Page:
Journalist and author Tony Joseph spoke about his book Early Indians, with an emphasis on how all of our genetic identities are mixed. “All major population groups are caused by multiple migrations… We should avoid using the word ‘invasion’ in the context of the Aryans because of the new evidence that has emerged: The Harappan civilisation declined due to a drought, not an invasion,” he said.
He added that the Harappans are ancestors of both North and South Indians, contrary to popular opinion. “Our understanding of history is partial, not respectful enough. The way we study history is to distort it. We don’t relate to our own history,” he said about the state of scholarship in the country.
Punctuating the discussions and talks were experiences that brought us closer to everyday life in Bhutan. On a walk between venues, festival volunteer Chimi told us about how his name means ‘the one who will not die’ – “A powerful name but it cannot be true!” he quipped. In the morning, a group of nuns dedicated a song to the late father of the Queen Mother Ashi Dorji Wangmo Wangchuck – a song that sounded like a string of chants, sung with a delicate lilt.
Musician Kheng Sonam Dorji gave the audience a glimpse into the life of the man who created Bhutan’s national anthem – Aku Tongmi, who was a pioneer in the field of music in the country. He started Bhutan’s first brass band and was among the country’s first artists to record their music.
Dorji is also the curator of an ongoing exhibition at the literature fest about Bhutan’s music. On display are a variety of instruments, some of which are many centuries old. “Music is woven into the very life of Bhutan. The instruments are made of objects found in nature, sometimes they do not involve any intervention and are used as they appear naturally. Sadly, despite a rich tradition of religious and folk music, the youth isn’t taking great interest in the art form, instead preferring Bollywood’s love songs,” he laments.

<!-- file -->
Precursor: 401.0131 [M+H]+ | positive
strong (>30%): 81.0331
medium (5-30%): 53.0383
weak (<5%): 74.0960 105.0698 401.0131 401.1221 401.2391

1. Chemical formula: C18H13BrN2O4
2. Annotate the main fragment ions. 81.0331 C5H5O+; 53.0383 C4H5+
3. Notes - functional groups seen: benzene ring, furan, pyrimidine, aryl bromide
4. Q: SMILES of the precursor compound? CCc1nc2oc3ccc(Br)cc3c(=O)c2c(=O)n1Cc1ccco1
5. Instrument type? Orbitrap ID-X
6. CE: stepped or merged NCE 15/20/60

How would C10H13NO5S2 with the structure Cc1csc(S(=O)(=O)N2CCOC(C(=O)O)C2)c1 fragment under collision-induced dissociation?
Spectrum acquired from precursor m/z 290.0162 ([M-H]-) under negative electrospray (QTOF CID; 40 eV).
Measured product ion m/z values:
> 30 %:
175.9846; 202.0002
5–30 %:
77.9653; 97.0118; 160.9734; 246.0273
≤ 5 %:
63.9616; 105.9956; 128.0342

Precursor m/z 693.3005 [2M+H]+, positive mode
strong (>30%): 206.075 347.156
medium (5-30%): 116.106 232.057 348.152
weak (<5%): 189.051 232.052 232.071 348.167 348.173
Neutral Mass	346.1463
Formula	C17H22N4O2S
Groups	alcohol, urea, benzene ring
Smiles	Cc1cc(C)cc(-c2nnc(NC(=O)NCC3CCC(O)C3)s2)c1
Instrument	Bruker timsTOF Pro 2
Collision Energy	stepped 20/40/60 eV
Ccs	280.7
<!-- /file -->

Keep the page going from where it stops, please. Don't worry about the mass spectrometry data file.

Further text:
In ‘Hindinama’, Pavan K Varma, Vani Tripathi Tikoo and Rahul Mahajan spoke about the issues that ail the Hindi language’s existence and future, and ways to ensure it is preserved. Mahajan spoke about the classist bias towards Hindi, that many see it as the language of non-elites. “Many people think social status is associated with fluency and accent… If you can speak clearly in the language you are comfortable in, it is enough,” Varma asserted, adding that all languages should be respected.
The panellists discussed the issues that plague Hindi publishing, particularly the rapidly falling number of books that are sold and the inability of writers to earn adequately. “Badly written English has a market, while well-written books in regional languages suffer,” Varma said. He was of the opinion that English should not be the lingua franca in a country which is home to rich linguistic diversity. Tripathi Tikoo said that the current generation is not to be blamed for having limited knowledge about Hindi. “The fault is of the previous generation who could not cultivate a reading and writing culture.”
Day 2 promises a variety of conversations – about food, Mount Everest, novel writing and artificial intelligence.